Jazz-grass band MilkDrive mixes up eclectic acoustic music

Jazz-grass band MilkDrive mixes up eclectic acoustic music
By Brandy McDonnell | Published: February 1, 2013

While its members hail from different parts of the country and divergent sonic backgrounds, a mutual love of acoustic music paved the way for MilkDrive.

The fledgling jazz-grass string quartet fuses not only jazz and progressive bluegrass but also alt-folk, roots rock and jam band influences. And the Austin, Texas-based band is starting to develop quite a reputation for its dynamic musical style that’s at once sophisticated and freewheeling.
“We all like everything from rock to just crazy out-there avant-garde type music. We try to throw in really any influences that we have in there,” said guitarist/harmony vocalist Noah Jeffries, who recently spent much of a month off in Oklahoma visiting his wife’s family in Tulsa and pals in Tahlequah.

“We do a lot more jam-type stuff live; you know, more instrumental tunes and stuff that really kind of gets more into the jazz part of the jazz-grass.”
MilkDrive will return to Oklahoma City’s Blue Door for a performance Friday night and then head to Tulsa to play Saturday night at The Vanguard.

Oklahomans who think they detect a hint of red dirt in MilkDrive’s eclectic sound aren’t wrong: Jeffries played fiddle for seven years with Harrah native Jason Boland & the Stragglers. His father-in-law, Dana Hazzard, was the original fiddler for Boland’s band.

“We’re still just kind of trying to hone the sound of what we’re doing vocally,” Jeffries said of MilkDrive in a phone interview last week. “That’s still more of a new part of this band, as we started three or four years ago as just an instrumental side project. Things are slowly evolving.”

While MilkDrive is only a few years old, its members have known each other for years. Jeffries, harmony vocalist/mandolin player Dennis Ludiker and lead singer/fiddler Brian Beken first met as youngsters competing in the National Oldtime Fiddlers Contest in Jeffries’ native Idaho.

“There was a road called MilkDrive and an old abandoned milk factory. They’ve since like torn the whole thing down,” Jeffries said. “We’d go out there and light fireworks and, you know, just do things we weren’t supposed to do as kids. And so that was a memorable thing for us.”

Naturally, the multi-instrumentalists bring the sounds they were raised on and the influence of the bands they’ve played with to MilkDrive. Jeffries grew up in a family bluegrass band; Ludiker, who has toured with Asleep at the Wheel, hails from Spokane, Wash., and a clan of champion fiddlers; and Lone Star State native Beken, who has played with Texas country singer-songwriter Bruce Robison, learned fiddle through the Suzuki method.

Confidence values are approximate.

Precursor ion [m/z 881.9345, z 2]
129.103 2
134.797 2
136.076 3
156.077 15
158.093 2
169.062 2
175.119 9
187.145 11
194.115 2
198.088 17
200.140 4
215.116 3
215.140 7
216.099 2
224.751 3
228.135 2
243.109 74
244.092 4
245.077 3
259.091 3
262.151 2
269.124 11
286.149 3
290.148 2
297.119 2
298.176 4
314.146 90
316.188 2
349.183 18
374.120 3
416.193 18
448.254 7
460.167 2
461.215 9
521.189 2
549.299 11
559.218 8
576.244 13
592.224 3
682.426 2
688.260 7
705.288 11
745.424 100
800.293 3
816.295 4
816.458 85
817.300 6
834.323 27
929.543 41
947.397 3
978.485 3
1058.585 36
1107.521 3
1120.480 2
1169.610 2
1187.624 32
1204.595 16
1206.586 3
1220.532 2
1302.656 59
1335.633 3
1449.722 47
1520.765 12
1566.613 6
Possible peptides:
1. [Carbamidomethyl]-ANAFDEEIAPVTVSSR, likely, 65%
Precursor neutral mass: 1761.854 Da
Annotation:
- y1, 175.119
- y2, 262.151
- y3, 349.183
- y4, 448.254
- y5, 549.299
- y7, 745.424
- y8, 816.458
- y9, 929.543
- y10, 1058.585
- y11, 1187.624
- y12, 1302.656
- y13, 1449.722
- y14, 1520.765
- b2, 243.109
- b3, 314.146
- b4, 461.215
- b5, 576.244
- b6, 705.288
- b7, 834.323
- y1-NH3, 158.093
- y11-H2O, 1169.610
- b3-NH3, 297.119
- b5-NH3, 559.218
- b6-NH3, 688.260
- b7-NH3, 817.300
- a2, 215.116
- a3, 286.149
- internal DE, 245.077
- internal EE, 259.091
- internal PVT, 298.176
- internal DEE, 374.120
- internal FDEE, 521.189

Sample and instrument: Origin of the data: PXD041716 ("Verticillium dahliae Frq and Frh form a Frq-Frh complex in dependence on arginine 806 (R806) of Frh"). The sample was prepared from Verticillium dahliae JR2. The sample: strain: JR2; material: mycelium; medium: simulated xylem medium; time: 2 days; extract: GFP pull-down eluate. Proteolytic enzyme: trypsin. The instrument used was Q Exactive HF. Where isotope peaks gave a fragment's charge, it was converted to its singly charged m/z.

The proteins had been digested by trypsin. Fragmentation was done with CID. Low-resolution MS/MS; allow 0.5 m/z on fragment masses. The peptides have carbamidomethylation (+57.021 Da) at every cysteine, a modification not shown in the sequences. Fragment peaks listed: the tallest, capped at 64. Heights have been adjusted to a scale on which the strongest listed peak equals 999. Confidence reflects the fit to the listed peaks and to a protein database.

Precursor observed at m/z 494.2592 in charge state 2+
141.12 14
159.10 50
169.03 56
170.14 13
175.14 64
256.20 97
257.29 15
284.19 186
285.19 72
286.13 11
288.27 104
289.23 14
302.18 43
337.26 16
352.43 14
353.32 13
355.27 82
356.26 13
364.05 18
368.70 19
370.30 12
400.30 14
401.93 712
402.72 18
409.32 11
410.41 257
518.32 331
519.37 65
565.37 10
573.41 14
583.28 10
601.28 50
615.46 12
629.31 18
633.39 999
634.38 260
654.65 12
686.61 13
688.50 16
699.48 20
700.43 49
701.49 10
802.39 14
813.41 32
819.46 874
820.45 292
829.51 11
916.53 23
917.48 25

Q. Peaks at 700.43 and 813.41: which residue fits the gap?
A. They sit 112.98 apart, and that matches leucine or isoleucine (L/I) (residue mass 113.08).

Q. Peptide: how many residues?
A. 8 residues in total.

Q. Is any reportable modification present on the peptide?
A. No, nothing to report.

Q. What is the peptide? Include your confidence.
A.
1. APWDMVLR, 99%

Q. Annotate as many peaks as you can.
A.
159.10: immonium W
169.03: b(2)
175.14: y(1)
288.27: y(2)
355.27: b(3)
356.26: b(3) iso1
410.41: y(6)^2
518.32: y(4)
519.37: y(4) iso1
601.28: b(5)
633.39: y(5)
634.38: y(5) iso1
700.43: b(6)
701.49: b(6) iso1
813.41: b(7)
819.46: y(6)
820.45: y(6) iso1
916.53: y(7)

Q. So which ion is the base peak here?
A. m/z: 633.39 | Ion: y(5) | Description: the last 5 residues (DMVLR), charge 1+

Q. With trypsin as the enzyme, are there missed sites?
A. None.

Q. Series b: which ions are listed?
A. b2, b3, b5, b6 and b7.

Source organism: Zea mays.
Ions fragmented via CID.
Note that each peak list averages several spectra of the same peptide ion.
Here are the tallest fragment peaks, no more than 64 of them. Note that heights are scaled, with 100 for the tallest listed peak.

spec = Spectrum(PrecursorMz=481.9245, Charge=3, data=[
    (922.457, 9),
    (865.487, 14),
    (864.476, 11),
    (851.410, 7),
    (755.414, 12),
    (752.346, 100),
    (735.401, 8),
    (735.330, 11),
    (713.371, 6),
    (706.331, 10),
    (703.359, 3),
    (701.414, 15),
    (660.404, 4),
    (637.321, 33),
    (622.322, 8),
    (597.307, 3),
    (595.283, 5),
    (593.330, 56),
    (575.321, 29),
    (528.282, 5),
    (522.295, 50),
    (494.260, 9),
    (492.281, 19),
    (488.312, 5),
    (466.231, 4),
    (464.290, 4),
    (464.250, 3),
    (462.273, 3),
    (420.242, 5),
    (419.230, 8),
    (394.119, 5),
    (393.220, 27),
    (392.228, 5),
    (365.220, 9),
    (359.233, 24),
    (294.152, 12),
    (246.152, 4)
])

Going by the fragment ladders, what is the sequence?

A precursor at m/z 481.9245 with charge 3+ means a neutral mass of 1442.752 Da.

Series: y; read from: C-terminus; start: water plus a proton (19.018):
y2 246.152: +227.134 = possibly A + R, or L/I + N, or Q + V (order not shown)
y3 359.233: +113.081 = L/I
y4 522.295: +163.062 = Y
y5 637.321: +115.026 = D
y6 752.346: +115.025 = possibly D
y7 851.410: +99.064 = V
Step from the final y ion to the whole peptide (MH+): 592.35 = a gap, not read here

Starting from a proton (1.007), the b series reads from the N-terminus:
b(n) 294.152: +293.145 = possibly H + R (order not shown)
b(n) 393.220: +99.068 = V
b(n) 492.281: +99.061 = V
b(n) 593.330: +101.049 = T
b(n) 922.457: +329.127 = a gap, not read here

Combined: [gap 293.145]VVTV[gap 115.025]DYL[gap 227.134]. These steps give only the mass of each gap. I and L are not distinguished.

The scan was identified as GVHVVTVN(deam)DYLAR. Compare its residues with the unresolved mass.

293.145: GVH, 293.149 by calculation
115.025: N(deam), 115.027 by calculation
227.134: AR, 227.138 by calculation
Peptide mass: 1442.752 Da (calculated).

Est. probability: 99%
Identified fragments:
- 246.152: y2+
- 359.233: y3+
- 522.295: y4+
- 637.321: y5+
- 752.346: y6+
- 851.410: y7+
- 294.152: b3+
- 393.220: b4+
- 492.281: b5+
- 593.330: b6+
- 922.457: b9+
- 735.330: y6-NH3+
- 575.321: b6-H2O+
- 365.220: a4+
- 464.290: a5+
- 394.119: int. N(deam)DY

Bassist Matt Mefford started out interested in rockabilly, turned to jazz and connected with Ludiker and Beken when all three played in the South Austin Jug Band.
“I was always a roommate of them,” Jeffries said. “We were all doing other gigs — you know, paying the bills and stuff — then we’d come home on a Sunday and a Monday, we’d just pick up a gig somewhere here in Austin.”

As their fleet-fingered picking and canny compositions garnered them more gigs, folks started asking if they could sing.

“We were like, ‘Well, we do, but we’ve never done it together,‘” Jeffries said. But they started adding lyrics and vocals to their repertoire.
After dropping a live album, “MilkDrive Live ’09,” the quartet gathered in a Nashville studio to record 2011’s “Road from Home.”

“When that first album came out … we all quit our other bands and started focusing full-time on doing MilkDrive,” Jeffries said.

“We were much more prepared as we were a full-time band doing our second album.”
The band penned about half the tracks on its 2012 album “Waves,” which also includes originals from fellow Austinites Robison and Drew Smith as well as a rootsy rendition of the Beatles’ “Dear Prudence.” Percussionist Roy “Futureman” Wooten of Bela Fleck & the Flecktones played Kenyan goatskin hand drum and coffee nut bean shaker on the Fab Four cover, while Noam Pikelny of the Punch Brothers lent his banjo to the intricate instrumental “Benny’s Bus.”

“Here we are three or four years later with quite a large repertoire of original music and music of friends of ours,” Jeffries said. “It’s exciting.”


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